Posted signs at Bowman Park in northeast Albany, Oregon, warn against coming near the water. They have been there since November 24th, 2006, when heavy, seasonal rains led to the release of dilute, raw sewage from the Albany Wastewater Treatment system into the Willamette. Despite recent dry spells, the signs have remained in place.
If Albany’s drinking water comes from the Willamette, as indicated by stencils on storm sewer grates just outside the park and elsewhere in town, is the drinking water safe? According to Marilyn Smith, Public Information Officer for the City of Albany Department of Water Works, “Absolutely.”
Regarding sewage discharges and other microbial events, Smith said, “We disinfect and filter all water coming in for treatment. The process takes care of all but the highest levels of [microbial contamination] well before injection into the distribution system.” She added, “Most of the fecal matter we deal with comes from cows – not people.”
In Oregon, public drinking water systems are subject to the Oregon Drinking Water Quality Act [ORS 448 – Water Systems] and the federal Safe Drinking Water Act. Every year, as many as 40,000 samples of Albany’s drinking water are taken and analyzed. Since 1999, only one sample contained detectable levels of coliform bacteria (an indicator of microbial contamination), and no samples were found to be in violation.
Of the 2,706 public water systems in Oregon, only 278 water systems get their water in whole or in part from surface water supplies, as does Albany. Generally speaking, surface water requires much more treatment and processing to ensure safety for drinking than does groundwater.
The current drinking water treatment plant, located at 300 Vine St. SW, was built in 1911. An 18-mile long, open-channel earthen canal, built in 1872, feeds it. Originally using only conventional filtration techniques, disinfectant agents were added in 1996 to comply with state and federal water quality regulations.
Using an old canal to supply a city of nearly 50,000 residents with drinking water has advantages and disadvantages. Diverted from the Santiam River (a tributary of the Willamette) just east of Lebanon, the source water avoids many of the industrial contaminants and dioxins found in Willamette River sediments. Unfortunately, it meanders uncovered through nearly 20 miles of high-input agriculture, including animal operations.
According to Smith, microbial contaminants such as viruses and bacteria may come from sewage treatment plants, septic systems, agricultural livestock operations, and wildlife. Most investigated contaminations of the Santiam since the 1980s have been found to be a result of surface run-off from farm animals along the canal’s path.
Mike Wolski, Operations Manager of the Albany Public Works Department, explained how events such as those of November 24th might happen. “When it rains hard, water seeps into the sewage input pipes through cracks. When you’ve got too much volume in the pipes, it means too much water in the [treatment] lagoons, and they spill over.”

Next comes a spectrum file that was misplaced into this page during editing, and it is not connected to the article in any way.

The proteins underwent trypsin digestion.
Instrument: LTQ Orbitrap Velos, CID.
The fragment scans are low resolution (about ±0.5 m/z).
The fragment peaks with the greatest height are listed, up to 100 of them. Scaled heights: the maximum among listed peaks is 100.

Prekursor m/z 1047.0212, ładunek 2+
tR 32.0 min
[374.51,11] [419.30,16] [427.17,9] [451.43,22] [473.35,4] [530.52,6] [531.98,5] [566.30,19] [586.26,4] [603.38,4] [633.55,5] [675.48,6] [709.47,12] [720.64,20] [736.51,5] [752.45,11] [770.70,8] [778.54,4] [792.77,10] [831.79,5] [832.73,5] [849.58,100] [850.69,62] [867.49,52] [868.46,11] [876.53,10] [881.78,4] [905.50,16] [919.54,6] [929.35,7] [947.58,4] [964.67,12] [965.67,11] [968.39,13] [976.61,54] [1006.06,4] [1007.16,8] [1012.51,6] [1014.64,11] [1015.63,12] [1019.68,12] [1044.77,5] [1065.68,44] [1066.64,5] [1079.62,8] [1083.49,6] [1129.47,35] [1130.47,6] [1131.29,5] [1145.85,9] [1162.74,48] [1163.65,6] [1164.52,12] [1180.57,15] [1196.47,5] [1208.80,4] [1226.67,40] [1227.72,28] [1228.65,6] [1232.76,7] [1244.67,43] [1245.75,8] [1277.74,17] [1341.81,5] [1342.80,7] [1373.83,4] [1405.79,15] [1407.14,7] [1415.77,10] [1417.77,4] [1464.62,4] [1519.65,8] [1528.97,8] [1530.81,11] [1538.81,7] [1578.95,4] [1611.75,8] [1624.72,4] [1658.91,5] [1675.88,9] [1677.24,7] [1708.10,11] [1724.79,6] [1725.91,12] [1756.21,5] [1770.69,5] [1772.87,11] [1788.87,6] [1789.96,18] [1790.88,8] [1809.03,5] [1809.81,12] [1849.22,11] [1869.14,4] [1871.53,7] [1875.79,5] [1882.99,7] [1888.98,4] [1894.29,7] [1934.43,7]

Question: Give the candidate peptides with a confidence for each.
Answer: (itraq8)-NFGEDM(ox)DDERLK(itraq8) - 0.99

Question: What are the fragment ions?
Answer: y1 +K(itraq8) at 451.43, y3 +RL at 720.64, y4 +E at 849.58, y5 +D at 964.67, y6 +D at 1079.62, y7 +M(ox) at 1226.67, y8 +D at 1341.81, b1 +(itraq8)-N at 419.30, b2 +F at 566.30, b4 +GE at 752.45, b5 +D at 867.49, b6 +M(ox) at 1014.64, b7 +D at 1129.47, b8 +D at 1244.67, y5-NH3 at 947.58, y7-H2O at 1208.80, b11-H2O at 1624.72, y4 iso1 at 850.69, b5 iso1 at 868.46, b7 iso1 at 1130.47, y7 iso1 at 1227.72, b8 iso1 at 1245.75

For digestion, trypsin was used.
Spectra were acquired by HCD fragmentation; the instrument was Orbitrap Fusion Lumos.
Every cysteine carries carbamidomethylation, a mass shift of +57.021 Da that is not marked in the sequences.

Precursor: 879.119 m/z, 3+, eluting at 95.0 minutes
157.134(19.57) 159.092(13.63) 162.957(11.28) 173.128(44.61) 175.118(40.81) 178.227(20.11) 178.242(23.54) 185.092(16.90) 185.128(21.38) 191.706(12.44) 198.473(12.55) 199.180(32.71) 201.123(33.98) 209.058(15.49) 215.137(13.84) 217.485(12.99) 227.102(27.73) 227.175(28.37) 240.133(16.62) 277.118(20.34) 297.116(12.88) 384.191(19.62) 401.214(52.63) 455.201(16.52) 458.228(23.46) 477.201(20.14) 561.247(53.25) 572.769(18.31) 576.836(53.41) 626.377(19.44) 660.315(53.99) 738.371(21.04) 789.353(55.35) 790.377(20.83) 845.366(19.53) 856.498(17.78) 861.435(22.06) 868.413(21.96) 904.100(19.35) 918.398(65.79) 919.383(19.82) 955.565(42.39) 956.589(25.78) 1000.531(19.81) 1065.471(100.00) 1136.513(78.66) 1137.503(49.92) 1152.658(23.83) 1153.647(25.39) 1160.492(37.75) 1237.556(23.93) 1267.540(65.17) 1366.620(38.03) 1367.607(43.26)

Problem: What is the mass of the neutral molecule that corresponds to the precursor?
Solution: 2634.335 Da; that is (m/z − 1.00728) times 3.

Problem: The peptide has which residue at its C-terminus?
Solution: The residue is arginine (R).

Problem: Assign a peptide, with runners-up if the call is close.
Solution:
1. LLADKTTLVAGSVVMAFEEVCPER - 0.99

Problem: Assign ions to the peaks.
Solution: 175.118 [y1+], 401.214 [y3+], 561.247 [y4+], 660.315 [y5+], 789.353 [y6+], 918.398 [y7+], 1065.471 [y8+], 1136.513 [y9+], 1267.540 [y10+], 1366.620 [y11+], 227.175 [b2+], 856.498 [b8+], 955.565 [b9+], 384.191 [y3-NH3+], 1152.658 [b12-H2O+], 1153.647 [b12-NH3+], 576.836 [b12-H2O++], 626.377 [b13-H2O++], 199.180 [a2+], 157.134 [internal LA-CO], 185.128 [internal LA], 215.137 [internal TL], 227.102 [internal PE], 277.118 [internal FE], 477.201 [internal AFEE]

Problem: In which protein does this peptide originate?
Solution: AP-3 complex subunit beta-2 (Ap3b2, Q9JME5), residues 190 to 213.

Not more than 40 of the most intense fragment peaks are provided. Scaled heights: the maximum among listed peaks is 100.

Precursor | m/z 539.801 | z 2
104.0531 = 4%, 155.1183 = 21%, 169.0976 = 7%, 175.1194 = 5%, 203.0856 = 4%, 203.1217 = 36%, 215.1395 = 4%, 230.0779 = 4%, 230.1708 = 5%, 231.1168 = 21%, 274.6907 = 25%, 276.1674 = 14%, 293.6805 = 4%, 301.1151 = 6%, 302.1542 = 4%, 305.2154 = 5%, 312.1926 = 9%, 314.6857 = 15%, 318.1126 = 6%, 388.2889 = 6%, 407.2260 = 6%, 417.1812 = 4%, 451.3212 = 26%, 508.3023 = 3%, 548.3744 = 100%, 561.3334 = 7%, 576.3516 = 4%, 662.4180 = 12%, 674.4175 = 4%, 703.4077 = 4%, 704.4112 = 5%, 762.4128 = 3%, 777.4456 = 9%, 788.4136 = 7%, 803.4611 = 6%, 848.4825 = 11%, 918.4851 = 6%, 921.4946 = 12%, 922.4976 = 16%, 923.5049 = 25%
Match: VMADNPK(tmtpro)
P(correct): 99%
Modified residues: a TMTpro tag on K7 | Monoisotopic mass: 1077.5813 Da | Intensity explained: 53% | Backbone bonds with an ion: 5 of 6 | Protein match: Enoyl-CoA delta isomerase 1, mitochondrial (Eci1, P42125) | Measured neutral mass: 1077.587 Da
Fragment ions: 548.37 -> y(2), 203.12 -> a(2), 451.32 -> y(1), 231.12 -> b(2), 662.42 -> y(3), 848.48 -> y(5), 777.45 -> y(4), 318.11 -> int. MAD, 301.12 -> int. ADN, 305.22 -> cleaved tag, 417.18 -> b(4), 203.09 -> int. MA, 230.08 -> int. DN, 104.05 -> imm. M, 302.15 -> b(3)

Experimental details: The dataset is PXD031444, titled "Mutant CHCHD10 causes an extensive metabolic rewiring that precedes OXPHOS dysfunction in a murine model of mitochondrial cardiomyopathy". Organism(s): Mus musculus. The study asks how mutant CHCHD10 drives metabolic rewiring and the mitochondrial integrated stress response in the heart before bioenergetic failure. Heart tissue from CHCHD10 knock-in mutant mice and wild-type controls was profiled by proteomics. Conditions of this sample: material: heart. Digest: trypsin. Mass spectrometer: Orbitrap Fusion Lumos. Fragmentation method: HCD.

Overflow of raw sewage is a surprisingly common even along the Willamette River. Portland is the worst offender, with several hundred small discharges between 1999-2001. During that same time, Albany registered 12 such discharges.
The Oregon Department of Environmental Quality (DEQ) requires all cities along the Willamette to reduce sewage discharges to only serious storms, called “five-year events.” According to Wolski, Albany has reached an agreement with the DEQ to comply by 2009. Additionally, reports of each sewage release must be filed with the agency along with daily samples of the affected water and the public must be alerted by news releases between May 1st and October 31st.
By way of comparison, Portland has been working on a big dig of its very own, known as the Combined Sewage Overflow project, expected to be complete in 2011. Having just reached the east side of the city, the project is estimated to require over $1.4 billion dollars. When done, the “big pipe” is designed to handle at least 50% of sewage discharge volume until 2020.
The largest threat to water quality in the Albany system is the deterioration of the distribution networks. While the cast iron and concrete/asbestos pipes from the turn of the 20th century remain intact, steel pipes from the Works Progress Administration projects of the 1930s have broken all over town. This includes storm and municipal sewage as well as drinking water lines. Thirty of the 190 mains carrying treated drinking water leak severely and about 25% of water entering the system seeps back into the ground.
The city has funded replacement of the worst leaks of both systems with nearly $17 million through 2006. However, this does not address all the steel pipes, the current un-funded cost of which is nearly $16 million.
The Albany City Council is currently saving money to deal with a catastrophic failure of the system, but continued replacement beyond 2006 may require another bond measure to secure funding. Sewage treatment plant upgrades to handle the projected area population of 2020 will cost an estimated $59 million. Funding for this was secured in 2002 despite Linn County having the highest unemployment rate in the state.
Wolski is optimistic about the improvements. “Five years from now, I don’t think I’ll have to issue any more warning bulletins. Once those pipes are replaced and the system is expanded, our lagoons should handle the load.”